~Trent Gilliss, senior editor
Black Holes and the Sonic Song of the Universe
by Trent Gilliss, senior editor
As Gordon Hempton points out, silence isn’t necessarily an absence of sound but a presence all its own. And, in much the same way, physicist Janna Levin says, space isn’t necessarily quiet either. Working at her lab at Columbia University, she projects that the universe creates an aural footprint that “will be music to our ears because it will be the quiet echo of that moment of our creation of our observable universe.” If we can only pick it up…
In this presentation at TED 2011, she plays her projections of the sounds the universe makes — black holes merging and falling into one another, the “white noise of the Big Bang. It’ll make you wonder about the biggest questions at the core of what it means to be a sentient being in this universe or the next.
A Monday morning astronomy fix from discoverynews:
Good photography is not just about timing. It also depends on good positioning. Case in point? This view of a spiral galaxy, which is fortuitously positioned edge-on relative to the view from the Earth-orbiting Hubble Space Telescope.
The galaxy, officially known as NGC 2683, was nicknamed the “UFO Galaxy” by astronomers at the Astronaut Memorial Planetarium and Observatory in Cocoa, Fla.
~reblogged by Trent Gilliss, senior editor
String Theorist S. James Gates: A Twitterscript
by Susan Leem, associate producer
S. James Gates is known for pioneering supersymmetry, a theory that could “explain some of the greatest mysteries of the universe, such as how elementary particles got their mass.” There’s actually a symmetry between these two fundamental entities that compose the universe, invisible partners with names like selectrons (partner of electrons) and photinos (partner of photons). Gates shares with us a scientist’s rich, connected way of looking at the universe, “where we become essential to the universe.”
We live-tweeted highlights of this 90-minute conversation and have aggregated them below for those who weren’t able to follow along. Look for our show with him in the coming weeks, and follow us next time at @BeingTweets.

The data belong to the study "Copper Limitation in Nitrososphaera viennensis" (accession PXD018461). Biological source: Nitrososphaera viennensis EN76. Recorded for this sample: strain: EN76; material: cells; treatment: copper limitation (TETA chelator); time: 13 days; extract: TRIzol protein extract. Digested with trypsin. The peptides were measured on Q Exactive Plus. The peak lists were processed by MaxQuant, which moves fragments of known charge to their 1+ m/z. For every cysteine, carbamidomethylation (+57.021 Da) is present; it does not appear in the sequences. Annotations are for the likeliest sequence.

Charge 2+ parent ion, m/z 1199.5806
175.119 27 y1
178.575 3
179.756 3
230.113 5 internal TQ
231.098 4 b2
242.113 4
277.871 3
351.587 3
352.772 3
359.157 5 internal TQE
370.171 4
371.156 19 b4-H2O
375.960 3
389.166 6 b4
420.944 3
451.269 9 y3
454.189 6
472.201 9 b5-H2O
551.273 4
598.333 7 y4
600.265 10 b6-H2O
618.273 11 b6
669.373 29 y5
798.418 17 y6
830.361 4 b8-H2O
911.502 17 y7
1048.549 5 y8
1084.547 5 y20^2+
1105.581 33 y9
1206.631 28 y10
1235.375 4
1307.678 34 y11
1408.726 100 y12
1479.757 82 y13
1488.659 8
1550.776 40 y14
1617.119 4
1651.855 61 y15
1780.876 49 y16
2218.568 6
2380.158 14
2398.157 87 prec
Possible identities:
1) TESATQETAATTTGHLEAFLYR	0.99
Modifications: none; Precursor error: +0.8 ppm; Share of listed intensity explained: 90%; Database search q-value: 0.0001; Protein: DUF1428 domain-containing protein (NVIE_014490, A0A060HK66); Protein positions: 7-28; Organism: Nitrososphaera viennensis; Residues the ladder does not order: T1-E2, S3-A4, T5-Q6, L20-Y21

- "My understanding of the word ‘space’ is so different than my understanding of space at age 4 or age 8." -Professor James Gates 1:10 PM, 25 Jan
- “I ended up at MIT which itself was a dream…a school where you studied the good stuff.” -Professor James Gates 1:14 PM, 25 Jan
- "It’s about balance…we humans, it seems like we’re coded to look for symmetry." - Professor James Gates 1:19 PM, 25 Jan
- "It shows up in our art and music, but if the world were perfectly symmetrical we could not exist." -Professor James Gates 1:25 PM, 25 Jan
- "The Higgs particle we believe is responsible for the creation of mass for everything else in the universe." -James Gates 1:26 PM, 25 Jan
- "With string theory we have a view of the universe where we become essential to the universe." -Professor James Gates 1:30 PM, 25 Jan
- "We become part and parcel of what our universe is in a way I’ve never seen done in science before." -Professor James Gates 1:31 PM, 25 Jan
- “In many cultures the act of naming is regarded as a very powerful thing.” –Professor James Gates 1:33 PM, 25 Jan
- “If science conjures, it’s when we get a clear picture of something we didn’t know and give it a name.” -Professor James Gates 1:35 PM, 25 Jan
- "Math is an extrasensory organ for those who learn to use it that way." -Professor James Gates 1:36 PM, 25 Jan
- “I’m a hidden-dimensional refusenik.” -Professor James Gates 1:38 PM, 25 Jan
- "It’s almost like the equations are trying to tell you a story." -Professor James Gates 1:40 PM, 25 Jan
- "When you do the calculations, it seems there’s an imperative to follow the path." -Professor James Gates 1:41 PM, 25 Jan
- "We’re not trying to find solutions, we’re looking at the structures of the equations…like DNA." -Professor James Gates 1:47 PM, 25 Jan
- “Adinkras have existed in West African cultures for a very long time. They are symbols that have hidden meaning.” -James Gates 1:54 PM, 25 Jan
- An Adinkra: “He who does not know can become knowing by education.”
-Professor James Gates 1:56 PM, 25 Jan
- “A large fraction of the fundamental science done at this point has been inward-looking.” -Professor James Gates 2:01 PM, 25 Jan
- "Science in my experience does not permit us the illusion of certainty." -Professor S. James Gates 2:10 PM, 25 Jan
- "We are forced by the structure of science to recognize human fallibility, human limits." -Professor S. James Gates 2:12 PM, 25 Jan
- "By embracing our limits, by embracing our fallibility we become more knowledgeable." -Professor and physicist S. James Gates 2:14 PM, 25 Jan
Photo of S. James Gates by John Consoli/University of Maryland